I'm almost done all my preparations. Just a few more presents to wrap.
I've mentioned before that the holidays are tricky for families with autism. The schedule disruption and new experiences can wreak havoc on an autistic child. It can also feel isolating when your child doesn't "get" the holidays.
I thought I'd take the time to share some of the traditions I do with my family, even if they don't always get it.
I decorate the house the first weekend in December. This starts the cue-ing process that something special is going to happen. It also means that the decorations are familiar by the time we get to the actual holiday events. On the downside, I end up replacing a lot of damaged and destroyed decorations ... but I mostly use that as an excuse to shop.
We have a candy cane advent calendar. 24 candy canes in a cup and we put one on the tree each night. Since Alex can't tolerate solid food, the chocolate calendars are out and we haven't had good luck with the toy ones.
I put up the kids' Christmas crafts on the walls around the house. Nathan is excited to see his work and I've seen Alex taking note. I'm hoping they get the message that I'm proud of them and what they do.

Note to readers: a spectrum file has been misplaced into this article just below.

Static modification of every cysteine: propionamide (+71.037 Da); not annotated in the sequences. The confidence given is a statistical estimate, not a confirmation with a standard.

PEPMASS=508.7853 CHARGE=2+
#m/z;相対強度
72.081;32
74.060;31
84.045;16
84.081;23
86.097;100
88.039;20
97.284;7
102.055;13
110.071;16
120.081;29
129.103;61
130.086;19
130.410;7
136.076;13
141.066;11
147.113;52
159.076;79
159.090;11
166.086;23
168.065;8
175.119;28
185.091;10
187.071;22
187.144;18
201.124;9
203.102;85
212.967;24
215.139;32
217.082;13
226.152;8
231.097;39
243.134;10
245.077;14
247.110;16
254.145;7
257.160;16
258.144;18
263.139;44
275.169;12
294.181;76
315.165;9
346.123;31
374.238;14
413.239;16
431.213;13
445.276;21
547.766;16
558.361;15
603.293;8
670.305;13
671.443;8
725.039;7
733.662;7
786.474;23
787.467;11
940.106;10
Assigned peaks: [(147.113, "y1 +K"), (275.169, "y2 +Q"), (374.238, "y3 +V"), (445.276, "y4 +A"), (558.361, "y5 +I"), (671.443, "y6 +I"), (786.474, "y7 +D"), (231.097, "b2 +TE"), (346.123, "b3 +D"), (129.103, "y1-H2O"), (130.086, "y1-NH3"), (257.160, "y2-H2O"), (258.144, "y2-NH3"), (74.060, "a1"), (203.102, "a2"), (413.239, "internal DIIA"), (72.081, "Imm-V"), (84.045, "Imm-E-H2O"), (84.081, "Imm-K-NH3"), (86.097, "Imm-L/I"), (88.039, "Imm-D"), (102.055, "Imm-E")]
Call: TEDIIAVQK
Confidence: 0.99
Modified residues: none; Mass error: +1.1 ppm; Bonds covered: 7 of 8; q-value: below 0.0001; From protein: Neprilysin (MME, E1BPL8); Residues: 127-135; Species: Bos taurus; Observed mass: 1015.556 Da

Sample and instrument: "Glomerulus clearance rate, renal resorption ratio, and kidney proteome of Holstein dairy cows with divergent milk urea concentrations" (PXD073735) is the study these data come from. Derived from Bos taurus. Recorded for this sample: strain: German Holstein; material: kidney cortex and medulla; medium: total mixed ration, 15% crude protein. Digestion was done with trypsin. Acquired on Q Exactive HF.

I keep Christmas Eve as a quiet day. There are a lot of activities coming up and I keep the 24th as downtime, even though there's sometimes pressure to fit something in.
I read my boys the poem Twas The Night Before Christmas each Christmas Eve. We cuddle up on the couch and I read it to them just like my father read it to me each year.
We only attend family events in familiar venues. We've learned the hard way that unfamiliar places are full of unfamiliar hazards, which means we spend a lot of time running around after the boys telling them they can't do things. Not a fun holiday experience. Because the hosts are familiar with the boys and the boys are familiar with their homes, it lets everyone relax a bit. It also takes one more element of newness out of the equation.
Santa writes a letter to my boys every year. He compliments them on what they've done in the year and tells them a story about life at the North Pole. They haven't always been interested but I'm glad I kept up the tradition.
It's a good system which has worked for our family for the last few years. I've had people tell me I shouldn't bother because my children wouldn't understand or care. I don't think that's true. Even if they don't respond in a typical way, I think our family traditions mark out this time of year as special and noteworthy in their minds. And that's what traditions are for.